Senior Tories are playing down David Cameron's vow not to serve a third term as prime minister if he is re-elected.
Mr Cameron tipped Theresa May, George Osborne and Boris Johnson as possible successors in a BBC interview.
He was accused of arrogance by Labour - and pundits claimed the Tory election campaign would now be overshadowed by a battle for the party leadership.
But Mr Cameron's cabinet colleagues insisted he was simply giving a straight answer to a straight question.
Defence Secretary Michael Fallon said: "I think it was a fairly straight answer and it was a fairly obvious answer. He is not going to go on and on.
"There is a shelf-life to any politician. Nobody is absolutely indispensable."
Mr Fallon told BBC Radio 4's Today programme that people outside Westminster would not be interested in "what will happen in 2020".
'Humble and straightforward'
London Mayor Boris Johnson, who is bidding to return to the Commons on 7 May, in the safe Tory seat of Uxbridge, was quizzed about Mr Cameron's comments as he took a morning run.
"All he's saying is I think obvious and common sense, which is that he doesn't want to go on and on and on like Mrs Thatcher.
Timetable to 2020 - if Cameron wins general election
May 2015: General election. If David Cameron wins an outright majority he will serve a full five-year term
May 2016: Scottish Parliament and Welsh Assembly elections
2017: EU referendum. The outcome will decide Britain's future relationship with Europe. Mr Cameron plans to campaign to keep the UK in the EU but if he is on the losing side he may be forced to step down as Tory leader earlier than planned
May 2019: European elections. If he is still Conservative leader, David Cameron may wish to wait until after the European elections to step down, which would still give his successor time to bed in before the next general election
May 2020: General election
"But he's got five more years to complete the work of getting Britain's economic recovery on track, and there's still a lot to do, and he needs to make sure he's there to do it."
He later rejected claims that Mr Cameron was being "presumptuous," saying he was being "rather humble, straightforward and telling it like it is," adding that the comments were "no big deal".
Deputy Prime Minister Nick Clegg joked that he would "happily settle for two terms as prime minister" as he left the coalition government's final cabinet meeting before the election.
The Lib Dem leader would not be drawn on whether he thought Mr Cameron had made a mistake, saying: "I'm not going to start providing a running commentary on other people's comments about their own futures."
Interviewed in his kitchen by the BBC's deputy political editor James Landale, as part of series of profiles of party leaders, Mr Cameron said: "I've said I'll stand for a full second term.
"But I think after that it will be time for new leadership. Terms are like Shredded Wheat - two are wonderful but three might just be too many."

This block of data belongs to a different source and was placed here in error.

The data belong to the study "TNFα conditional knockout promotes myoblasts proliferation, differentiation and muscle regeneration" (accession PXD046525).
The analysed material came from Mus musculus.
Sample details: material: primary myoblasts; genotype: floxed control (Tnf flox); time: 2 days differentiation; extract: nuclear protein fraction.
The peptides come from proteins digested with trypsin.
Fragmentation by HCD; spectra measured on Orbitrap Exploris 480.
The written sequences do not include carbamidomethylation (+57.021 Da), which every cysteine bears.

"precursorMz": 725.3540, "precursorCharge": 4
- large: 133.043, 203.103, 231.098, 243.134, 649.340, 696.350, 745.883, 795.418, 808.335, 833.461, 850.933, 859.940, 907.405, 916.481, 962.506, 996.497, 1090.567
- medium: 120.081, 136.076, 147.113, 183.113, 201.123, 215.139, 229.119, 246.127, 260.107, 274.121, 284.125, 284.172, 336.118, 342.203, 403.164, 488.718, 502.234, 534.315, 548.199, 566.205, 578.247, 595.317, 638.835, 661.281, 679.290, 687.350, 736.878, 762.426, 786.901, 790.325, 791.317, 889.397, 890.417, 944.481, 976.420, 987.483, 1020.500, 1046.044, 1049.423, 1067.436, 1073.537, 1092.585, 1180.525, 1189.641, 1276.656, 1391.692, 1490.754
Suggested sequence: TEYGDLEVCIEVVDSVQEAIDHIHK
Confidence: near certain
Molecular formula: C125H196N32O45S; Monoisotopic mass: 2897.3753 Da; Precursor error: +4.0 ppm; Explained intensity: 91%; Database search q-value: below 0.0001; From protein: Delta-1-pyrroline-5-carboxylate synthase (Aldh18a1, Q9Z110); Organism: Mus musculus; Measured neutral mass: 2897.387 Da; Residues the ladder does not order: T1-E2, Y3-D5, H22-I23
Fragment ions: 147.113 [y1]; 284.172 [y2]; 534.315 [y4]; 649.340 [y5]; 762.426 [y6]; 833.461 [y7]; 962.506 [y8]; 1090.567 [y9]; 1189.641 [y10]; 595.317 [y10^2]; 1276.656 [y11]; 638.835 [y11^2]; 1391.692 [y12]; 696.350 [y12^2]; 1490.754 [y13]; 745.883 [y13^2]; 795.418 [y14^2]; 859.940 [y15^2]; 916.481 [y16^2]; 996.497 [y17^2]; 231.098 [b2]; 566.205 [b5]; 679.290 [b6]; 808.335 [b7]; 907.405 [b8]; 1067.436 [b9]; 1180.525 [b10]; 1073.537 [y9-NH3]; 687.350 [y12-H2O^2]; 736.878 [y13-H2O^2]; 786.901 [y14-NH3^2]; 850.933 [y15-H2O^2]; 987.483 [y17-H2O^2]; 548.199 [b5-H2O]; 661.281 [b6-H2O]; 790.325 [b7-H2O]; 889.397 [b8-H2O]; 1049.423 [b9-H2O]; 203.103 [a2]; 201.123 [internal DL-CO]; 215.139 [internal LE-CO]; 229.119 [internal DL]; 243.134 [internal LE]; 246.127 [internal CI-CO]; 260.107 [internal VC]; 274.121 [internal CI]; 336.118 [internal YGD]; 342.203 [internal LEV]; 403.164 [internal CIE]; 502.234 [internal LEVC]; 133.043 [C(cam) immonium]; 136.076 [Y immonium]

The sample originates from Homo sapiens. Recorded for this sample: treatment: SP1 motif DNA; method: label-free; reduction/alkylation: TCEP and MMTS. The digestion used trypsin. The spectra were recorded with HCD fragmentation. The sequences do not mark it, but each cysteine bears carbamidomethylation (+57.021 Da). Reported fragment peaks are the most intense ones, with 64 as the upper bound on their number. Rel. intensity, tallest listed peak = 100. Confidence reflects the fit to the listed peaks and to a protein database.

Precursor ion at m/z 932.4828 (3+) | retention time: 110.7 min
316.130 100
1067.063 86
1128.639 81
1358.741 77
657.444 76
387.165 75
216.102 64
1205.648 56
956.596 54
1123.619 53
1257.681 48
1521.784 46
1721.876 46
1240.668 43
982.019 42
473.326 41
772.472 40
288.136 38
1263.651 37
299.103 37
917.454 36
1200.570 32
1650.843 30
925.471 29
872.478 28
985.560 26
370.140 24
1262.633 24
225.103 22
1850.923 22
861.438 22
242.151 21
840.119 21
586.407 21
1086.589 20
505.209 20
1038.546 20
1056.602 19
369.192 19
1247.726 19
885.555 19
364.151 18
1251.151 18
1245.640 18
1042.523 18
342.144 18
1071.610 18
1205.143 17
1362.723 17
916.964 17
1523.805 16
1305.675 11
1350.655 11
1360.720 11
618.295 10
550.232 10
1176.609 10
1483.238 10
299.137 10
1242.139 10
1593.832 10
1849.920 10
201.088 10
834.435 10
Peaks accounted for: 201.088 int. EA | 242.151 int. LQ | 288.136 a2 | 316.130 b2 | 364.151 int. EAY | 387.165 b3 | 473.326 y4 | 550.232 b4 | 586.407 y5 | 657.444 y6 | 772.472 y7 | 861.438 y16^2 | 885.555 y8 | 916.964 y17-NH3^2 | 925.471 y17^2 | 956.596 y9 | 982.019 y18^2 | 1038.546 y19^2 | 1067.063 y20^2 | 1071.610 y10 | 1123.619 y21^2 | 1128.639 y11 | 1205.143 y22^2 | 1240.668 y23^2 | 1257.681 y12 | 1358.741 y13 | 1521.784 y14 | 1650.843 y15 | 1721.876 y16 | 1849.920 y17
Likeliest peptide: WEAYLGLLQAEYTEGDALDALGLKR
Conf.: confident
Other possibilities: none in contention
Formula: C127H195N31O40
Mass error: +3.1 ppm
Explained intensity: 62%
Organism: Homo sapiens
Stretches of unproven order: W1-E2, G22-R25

By James Landale, deputy political editor, BBC News
By answering my question, Mr Cameron has potentially opened a Pandora's box.
He has invited Westminster and the country to contemplate a time when he is no longer prime minister and that is a dangerous gamble to make so close to an election.
He is telling the voters that they can back him one last time in May and then they can see the back of him in five years' time.
But his opponents will say he is making an arrogant presumption about the election result, an assumption that he will have the choice over whether to serve a third term.
In a few weeks' time, the voters may make that decision a little earlier for him.
He added: "There definitely comes a time where a fresh pair of eyes and fresh leadership would be good, and the Conservative Party has got some great people coming up: the Theresa Mays, and the George Osbornes, and the Boris Johnsons.
"You know, there's plenty of talent there. I'm surrounded by very good people. The third term is not something I'm contemplating."
In response, a Labour source said: "It is arrogant and presumptuous of David Cameron to speculate about a third Tory term in 2020 before the British public have been given the chance to deliver a verdict on his first. The Tories are taking the British public for granted."
The Lib Dems said Mr Cameron was being "incredibly presumptuous". A UKIP spokesman said: "Mr Cameron's announcement will create the long-awaited civil war in the Conservative Party over Europe."
One of Mr Cameron's closest allies, Conservative Chief Whip Michael Gove, was the first to leap to Mr Cameron's defence, telling the BBC's Newsnight his comments were a "statement of the bleeding obvious".
He said: "One of the reasons that it will help us win is that it reinforces in everyone's mind the fact that we have, as our prime minister, a normal, sane, decent guy who is in politics for the right reasons, who when he is asked a direct question gives an honest answer and when he seeks public office does it because he wants to finish a job to make sure our economic recovery is sustained.
"He's not in it for glory, ego or wealth.
"He's in it because he believes that he has another five years to give and he has seen other leaders - including Tony Blair sadly - cling into office too long and therefore spoil the early promise that came with them into office."